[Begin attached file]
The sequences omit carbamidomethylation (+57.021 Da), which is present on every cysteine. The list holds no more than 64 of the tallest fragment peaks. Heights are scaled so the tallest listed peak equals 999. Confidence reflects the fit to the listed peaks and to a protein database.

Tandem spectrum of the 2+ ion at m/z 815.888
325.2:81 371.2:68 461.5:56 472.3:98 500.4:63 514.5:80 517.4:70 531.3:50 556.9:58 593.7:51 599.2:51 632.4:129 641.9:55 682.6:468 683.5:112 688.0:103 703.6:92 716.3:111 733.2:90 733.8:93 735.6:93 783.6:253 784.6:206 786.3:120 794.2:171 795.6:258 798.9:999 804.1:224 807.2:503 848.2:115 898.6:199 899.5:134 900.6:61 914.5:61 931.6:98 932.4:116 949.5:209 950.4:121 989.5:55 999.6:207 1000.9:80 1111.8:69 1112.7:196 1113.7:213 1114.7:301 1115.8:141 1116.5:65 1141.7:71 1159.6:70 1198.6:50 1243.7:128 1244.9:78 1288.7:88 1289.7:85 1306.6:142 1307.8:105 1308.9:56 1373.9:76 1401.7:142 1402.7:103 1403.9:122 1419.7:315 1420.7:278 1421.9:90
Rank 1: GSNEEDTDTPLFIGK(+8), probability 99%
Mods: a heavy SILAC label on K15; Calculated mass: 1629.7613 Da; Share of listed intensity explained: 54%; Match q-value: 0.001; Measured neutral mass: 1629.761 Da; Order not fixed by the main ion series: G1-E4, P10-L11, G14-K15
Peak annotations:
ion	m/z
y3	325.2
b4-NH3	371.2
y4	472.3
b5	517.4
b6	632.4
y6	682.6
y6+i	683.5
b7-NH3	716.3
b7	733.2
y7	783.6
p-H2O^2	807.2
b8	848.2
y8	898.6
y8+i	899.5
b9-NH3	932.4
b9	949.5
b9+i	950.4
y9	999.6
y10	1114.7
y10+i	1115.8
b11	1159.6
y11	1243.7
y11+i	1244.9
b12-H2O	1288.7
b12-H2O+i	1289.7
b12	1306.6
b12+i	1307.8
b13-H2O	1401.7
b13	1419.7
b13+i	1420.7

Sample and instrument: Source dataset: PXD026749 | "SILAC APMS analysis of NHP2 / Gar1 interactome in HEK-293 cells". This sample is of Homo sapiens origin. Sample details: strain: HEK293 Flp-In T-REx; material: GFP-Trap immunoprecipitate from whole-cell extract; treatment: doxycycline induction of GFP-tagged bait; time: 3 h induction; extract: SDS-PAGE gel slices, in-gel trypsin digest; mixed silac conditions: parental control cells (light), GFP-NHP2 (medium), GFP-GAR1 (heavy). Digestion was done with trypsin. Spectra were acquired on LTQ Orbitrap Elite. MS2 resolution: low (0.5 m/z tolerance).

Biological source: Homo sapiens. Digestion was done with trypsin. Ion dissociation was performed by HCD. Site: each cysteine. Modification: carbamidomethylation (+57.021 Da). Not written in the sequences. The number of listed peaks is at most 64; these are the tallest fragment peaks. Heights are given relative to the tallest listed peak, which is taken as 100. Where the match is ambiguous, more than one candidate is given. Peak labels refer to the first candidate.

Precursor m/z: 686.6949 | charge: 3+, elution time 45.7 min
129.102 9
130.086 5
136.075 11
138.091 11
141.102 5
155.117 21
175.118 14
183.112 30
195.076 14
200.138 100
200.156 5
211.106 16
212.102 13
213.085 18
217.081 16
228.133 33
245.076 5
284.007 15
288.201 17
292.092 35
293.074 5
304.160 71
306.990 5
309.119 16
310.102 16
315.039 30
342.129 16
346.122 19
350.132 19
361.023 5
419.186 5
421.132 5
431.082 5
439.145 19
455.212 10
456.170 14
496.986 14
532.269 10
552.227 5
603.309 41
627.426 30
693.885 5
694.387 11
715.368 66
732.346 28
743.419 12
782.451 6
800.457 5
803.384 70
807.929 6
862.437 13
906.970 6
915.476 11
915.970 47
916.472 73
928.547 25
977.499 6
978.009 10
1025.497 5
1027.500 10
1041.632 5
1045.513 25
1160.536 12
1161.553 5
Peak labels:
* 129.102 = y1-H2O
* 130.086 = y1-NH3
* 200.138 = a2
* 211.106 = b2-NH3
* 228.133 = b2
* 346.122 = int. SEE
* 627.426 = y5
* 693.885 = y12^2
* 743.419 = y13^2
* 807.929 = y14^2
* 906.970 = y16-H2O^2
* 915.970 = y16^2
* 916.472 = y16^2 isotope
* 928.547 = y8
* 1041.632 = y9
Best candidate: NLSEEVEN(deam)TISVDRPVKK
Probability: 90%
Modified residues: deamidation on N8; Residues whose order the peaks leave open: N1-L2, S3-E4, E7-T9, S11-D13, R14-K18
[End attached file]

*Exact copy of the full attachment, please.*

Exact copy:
The sequences omit carbamidomethylation (+57.021 Da), which is present on every cysteine. The list holds no more than 64 of the tallest fragment peaks. Heights are scaled so the tallest listed peak equals 999. Confidence reflects the fit to the listed peaks and to a protein database.

Tandem spectrum of the 2+ ion at m/z 815.888
325.2:81 371.2:68 461.5:56 472.3:98 500.4:63 514.5:80 517.4:70 531.3:50 556.9:58 593.7:51 599.2:51 632.4:129 641.9:55 682.6:468 683.5:112 688.0:103 703.6:92 716.3:111 733.2:90 733.8:93 735.6:93 783.6:253 784.6:206 786.3:120 794.2:171 795.6:258 798.9:999 804.1:224 807.2:503 848.2:115 898.6:199 899.5:134 900.6:61 914.5:61 931.6:98 932.4:116 949.5:209 950.4:121 989.5:55 999.6:207 1000.9:80 1111.8:69 1112.7:196 1113.7:213 1114.7:301 1115.8:141 1116.5:65 1141.7:71 1159.6:70 1198.6:50 1243.7:128 1244.9:78 1288.7:88 1289.7:85 1306.6:142 1307.8:105 1308.9:56 1373.9:76 1401.7:142 1402.7:103 1403.9:122 1419.7:315 1420.7:278 1421.9:90
Rank 1: GSNEEDTDTPLFIGK(+8), probability 99%
Mods: a heavy SILAC label on K15; Calculated mass: 1629.7613 Da; Share of listed intensity explained: 54%; Match q-value: 0.001; Measured neutral mass: 1629.761 Da; Order not fixed by the main ion series: G1-E4, P10-L11, G14-K15
Peak annotations:
ion	m/z
y3	325.2
b4-NH3	371.2
y4	472.3
b5	517.4
b6	632.4
y6	682.6
y6+i	683.5
b7-NH3	716.3
b7	733.2
y7	783.6
p-H2O^2	807.2
b8	848.2
y8	898.6
y8+i	899.5
b9-NH3	932.4
b9	949.5
b9+i	950.4
y9	999.6
y10	1114.7
y10+i	1115.8
b11	1159.6
y11	1243.7
y11+i	1244.9
b12-H2O	1288.7
b12-H2O+i	1289.7
b12	1306.6
b12+i	1307.8
b13-H2O	1401.7
b13	1419.7
b13+i	1420.7

Sample and instrument: Source dataset: PXD026749 | "SILAC APMS analysis of NHP2 / Gar1 interactome in HEK-293 cells". This sample is of Homo sapiens origin. Sample details: strain: HEK293 Flp-In T-REx; material: GFP-Trap immunoprecipitate from whole-cell extract; treatment: doxycycline induction of GFP-tagged bait; time: 3 h induction; extract: SDS-PAGE gel slices, in-gel trypsin digest; mixed silac conditions: parental control cells (light), GFP-NHP2 (medium), GFP-GAR1 (heavy). Digestion was done with trypsin. Spectra were acquired on LTQ Orbitrap Elite. MS2 resolution: low (0.5 m/z tolerance).

Biological source: Homo sapiens. Digestion was done with trypsin. Ion dissociation was performed by HCD. Site: each cysteine. Modification: carbamidomethylation (+57.021 Da). Not written in the sequences. The number of listed peaks is at most 64; these are the tallest fragment peaks. Heights are given relative to the tallest listed peak, which is taken as 100. Where the match is ambiguous, more than one candidate is given. Peak labels refer to the first candidate.

Precursor m/z: 686.6949 | charge: 3+, elution time 45.7 min
129.102 9
130.086 5
136.075 11
138.091 11
141.102 5
155.117 21
175.118 14
183.112 30
195.076 14
200.138 100
200.156 5
211.106 16
212.102 13
213.085 18
217.081 16
228.133 33
245.076 5
284.007 15
288.201 17
292.092 35
293.074 5
304.160 71
306.990 5
309.119 16
310.102 16
315.039 30
342.129 16
346.122 19
350.132 19
361.023 5
419.186 5
421.132 5
431.082 5
439.145 19
455.212 10
456.170 14
496.986 14
532.269 10
552.227 5
603.309 41
627.426 30
693.885 5
694.387 11
715.368 66
732.346 28
743.419 12
782.451 6
800.457 5
803.384 70
807.929 6
862.437 13
906.970 6
915.476 11
915.970 47
916.472 73
928.547 25
977.499 6
978.009 10
1025.497 5
1027.500 10
1041.632 5
1045.513 25
1160.536 12
1161.553 5
Peak labels:
* 129.102 = y1-H2O
* 130.086 = y1-NH3
* 200.138 = a2
* 211.106 = b2-NH3
* 228.133 = b2
* 346.122 = int. SEE
* 627.426 = y5
* 693.885 = y12^2
* 743.419 = y13^2
* 807.929 = y14^2
* 906.970 = y16-H2O^2
* 915.970 = y16^2
* 916.472 = y16^2 isotope
* 928.547 = y8
* 1041.632 = y9
Best candidate: NLSEEVEN(deam)TISVDRPVKK
Probability: 90%
Modified residues: deamidation on N8; Residues whose order the peaks leave open: N1-L2, S3-E4, E7-T9, S11-D13, R14-K18